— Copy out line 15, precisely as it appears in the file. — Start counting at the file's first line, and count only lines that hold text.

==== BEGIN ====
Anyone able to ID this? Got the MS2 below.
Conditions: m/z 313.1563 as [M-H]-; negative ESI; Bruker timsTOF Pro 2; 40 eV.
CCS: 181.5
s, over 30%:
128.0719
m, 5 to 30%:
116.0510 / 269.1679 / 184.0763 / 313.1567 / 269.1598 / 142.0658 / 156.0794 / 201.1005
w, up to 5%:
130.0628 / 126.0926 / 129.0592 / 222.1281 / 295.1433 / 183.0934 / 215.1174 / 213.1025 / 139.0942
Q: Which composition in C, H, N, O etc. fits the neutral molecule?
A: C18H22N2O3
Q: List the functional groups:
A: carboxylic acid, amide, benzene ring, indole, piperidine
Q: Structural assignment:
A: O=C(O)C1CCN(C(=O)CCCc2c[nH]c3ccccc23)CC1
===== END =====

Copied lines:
A: O=C(O)C1CCN(C(=O)CCCc2c[nH]c3ccccc23)CC1